APEMAN C450A Review
Our Analysis and Test Results
The inexpensive APEMAN C450A has too many drawbacks when compared to similarly priced dash cams to earn a recommendation from us. While not a terrible camera, it failed to impress us in any of our tests, relegating it towards the bottom of our overall scoreboard
All of the footage we captured with the APEMAN in our testing had significant issues, whether it be clarity, color, or saturation. Accordingly, it earned one of the lowest scores in this metric.
During the day the APEMAN lends an odd, orangish tint to most footage, making it somewhat reminiscent of old movies from the 1950s. Despite having a slightly narrower field of view than many of our top picks at 150˚, we noticed more fisheye distortion with the APEMAN than with any other camera. Watching footage of a car going around a bend can be a bit disorienting. Finally, despite sporting 1080p resolution, this camera's footage looks much more block and pixelated than any of the other cameras we tested. These things combined make it fairly difficult to do things like read other cars' license plates. You almost have to be stopped behind a car at a stoplight to get a readable shot of a license plate with this cam.
All of these problems are only exacerbated at night, with the resolution seeming to get worse and the camera having lots of issues with the contrast of dark skies and bright street lights. We often found times where the camera would allow the image to be completely washed out by a bright light for a full 10 seconds or more before it finally switched its camera settings to somewhat rectify the issue. This resulted in many instances where even when parked right behind a car at a stoplight we couldn't make out its license plate.
The APEMAN offers a fairly basic video capture package. Like all of the models we selected for testing, it both automatically starts recording when you start your car and has multiple user reviewers vouching for the fact that its G-sensor is effective in detecting crashes and other driving mishaps. Once the APEMAN detects an event, it protects the current clip from being overwritten. You can set those clip lengths to 3, 5, or 10 minutes. That's a nice suite of options and is a bit better than many competitors that only have 3-minute settings. However, the APEMAN does not have any sort of built-in WiFi network, so you can't wirelessly send clips to your phone.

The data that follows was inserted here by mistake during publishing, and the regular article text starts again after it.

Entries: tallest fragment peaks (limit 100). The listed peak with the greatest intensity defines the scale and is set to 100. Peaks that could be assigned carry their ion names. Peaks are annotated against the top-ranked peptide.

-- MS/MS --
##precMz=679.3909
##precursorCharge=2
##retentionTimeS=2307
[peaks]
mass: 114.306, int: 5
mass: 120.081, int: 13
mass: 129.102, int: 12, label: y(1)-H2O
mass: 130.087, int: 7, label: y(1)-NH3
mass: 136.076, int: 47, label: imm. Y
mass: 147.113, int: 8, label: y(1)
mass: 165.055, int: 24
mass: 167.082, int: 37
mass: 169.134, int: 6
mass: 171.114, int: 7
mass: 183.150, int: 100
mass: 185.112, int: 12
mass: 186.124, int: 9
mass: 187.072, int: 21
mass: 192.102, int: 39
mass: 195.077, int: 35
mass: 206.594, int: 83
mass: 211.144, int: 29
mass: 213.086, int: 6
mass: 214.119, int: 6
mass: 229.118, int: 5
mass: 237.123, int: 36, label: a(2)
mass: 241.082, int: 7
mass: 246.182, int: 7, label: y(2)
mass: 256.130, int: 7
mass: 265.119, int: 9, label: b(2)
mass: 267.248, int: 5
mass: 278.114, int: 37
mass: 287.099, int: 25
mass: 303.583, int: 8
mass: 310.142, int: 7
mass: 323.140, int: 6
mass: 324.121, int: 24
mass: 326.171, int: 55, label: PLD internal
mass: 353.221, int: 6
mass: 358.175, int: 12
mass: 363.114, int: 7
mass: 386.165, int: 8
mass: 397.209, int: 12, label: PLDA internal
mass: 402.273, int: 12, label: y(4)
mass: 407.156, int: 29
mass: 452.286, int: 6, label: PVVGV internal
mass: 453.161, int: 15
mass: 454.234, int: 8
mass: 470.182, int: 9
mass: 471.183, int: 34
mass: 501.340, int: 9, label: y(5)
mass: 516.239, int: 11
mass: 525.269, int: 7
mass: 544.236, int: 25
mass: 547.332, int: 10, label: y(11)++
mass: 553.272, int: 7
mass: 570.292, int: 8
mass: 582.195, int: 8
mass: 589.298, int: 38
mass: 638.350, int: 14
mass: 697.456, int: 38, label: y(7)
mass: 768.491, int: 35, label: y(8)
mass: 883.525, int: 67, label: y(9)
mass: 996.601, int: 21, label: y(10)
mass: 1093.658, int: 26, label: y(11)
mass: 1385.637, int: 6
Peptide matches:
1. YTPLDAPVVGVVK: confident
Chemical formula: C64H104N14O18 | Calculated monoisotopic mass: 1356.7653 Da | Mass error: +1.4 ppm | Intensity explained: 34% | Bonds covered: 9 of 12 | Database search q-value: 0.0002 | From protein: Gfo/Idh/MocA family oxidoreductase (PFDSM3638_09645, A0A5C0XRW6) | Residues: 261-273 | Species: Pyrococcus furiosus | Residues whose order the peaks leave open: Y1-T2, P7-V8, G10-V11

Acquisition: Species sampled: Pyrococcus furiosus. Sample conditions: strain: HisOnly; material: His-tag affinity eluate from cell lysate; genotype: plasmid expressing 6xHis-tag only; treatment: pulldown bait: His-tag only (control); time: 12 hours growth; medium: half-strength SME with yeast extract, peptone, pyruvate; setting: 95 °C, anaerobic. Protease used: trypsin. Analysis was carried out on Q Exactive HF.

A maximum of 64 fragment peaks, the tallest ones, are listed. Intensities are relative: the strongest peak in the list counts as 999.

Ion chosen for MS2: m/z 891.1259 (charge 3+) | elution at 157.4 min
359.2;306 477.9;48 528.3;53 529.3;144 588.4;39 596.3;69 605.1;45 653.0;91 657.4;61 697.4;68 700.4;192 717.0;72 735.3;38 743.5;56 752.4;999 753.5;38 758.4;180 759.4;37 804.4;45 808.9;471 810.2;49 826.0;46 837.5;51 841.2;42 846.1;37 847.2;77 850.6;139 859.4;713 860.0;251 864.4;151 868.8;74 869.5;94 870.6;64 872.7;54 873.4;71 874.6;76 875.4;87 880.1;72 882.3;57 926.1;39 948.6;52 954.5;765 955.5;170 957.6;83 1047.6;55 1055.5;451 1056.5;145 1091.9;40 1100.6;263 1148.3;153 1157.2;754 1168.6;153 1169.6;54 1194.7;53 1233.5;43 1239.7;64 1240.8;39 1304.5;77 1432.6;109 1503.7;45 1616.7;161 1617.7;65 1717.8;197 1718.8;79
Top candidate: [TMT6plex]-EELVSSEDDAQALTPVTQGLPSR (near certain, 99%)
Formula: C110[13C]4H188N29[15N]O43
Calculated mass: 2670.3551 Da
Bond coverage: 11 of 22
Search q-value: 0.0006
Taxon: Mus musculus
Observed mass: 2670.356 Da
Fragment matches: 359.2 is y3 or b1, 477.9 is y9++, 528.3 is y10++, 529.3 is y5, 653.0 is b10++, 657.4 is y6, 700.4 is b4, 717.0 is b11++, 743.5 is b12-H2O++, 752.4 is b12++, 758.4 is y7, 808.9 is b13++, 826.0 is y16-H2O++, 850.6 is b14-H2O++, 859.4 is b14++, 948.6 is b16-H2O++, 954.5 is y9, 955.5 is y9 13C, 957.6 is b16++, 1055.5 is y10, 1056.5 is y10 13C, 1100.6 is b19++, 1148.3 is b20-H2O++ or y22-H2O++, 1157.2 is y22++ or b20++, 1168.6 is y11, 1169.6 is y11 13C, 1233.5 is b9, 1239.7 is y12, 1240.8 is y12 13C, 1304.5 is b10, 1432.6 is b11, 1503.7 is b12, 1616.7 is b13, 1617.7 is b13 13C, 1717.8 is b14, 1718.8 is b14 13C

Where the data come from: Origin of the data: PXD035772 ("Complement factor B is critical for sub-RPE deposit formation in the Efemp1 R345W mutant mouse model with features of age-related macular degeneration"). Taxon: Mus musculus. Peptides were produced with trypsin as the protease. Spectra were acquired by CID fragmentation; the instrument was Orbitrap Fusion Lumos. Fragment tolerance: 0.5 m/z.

The APEMAN struggling to adjust to challenging lighting conditions.
The APEMAN has a very large 3-inch screen and 3 buttons on the side of the camera for navigating menus and changing settings. Overall, this setup leads to a fairly pleasant user experience when it comes to managing and viewing footage and changing all of the camera's presets.
The visual presence of the APEMAN is noticeable, but not aggressively so. Its design dictates that it be placed near the rearview mirror. This is more conspicuous than models that can hide in the corner of the dashboard, but we doubt most people would take issue with it. The rearview mirror also tends to block most of the rather large suction cup mount from view, which is a plus. Overall the APEMAN is unlikely to distract or annoy most drivers, but if you really can't stand any sort of visual impairment on your windshield, you may want to look at a slimmer model.
While this is a very inexpensive dash cam, it falls short of the mark in many areas, so we don't consider it a high-value purchase.
The APEMAN C450A is enticingly cheap, but in most respects, you get what you pay for. There are certainly better budget dash cam options on the market.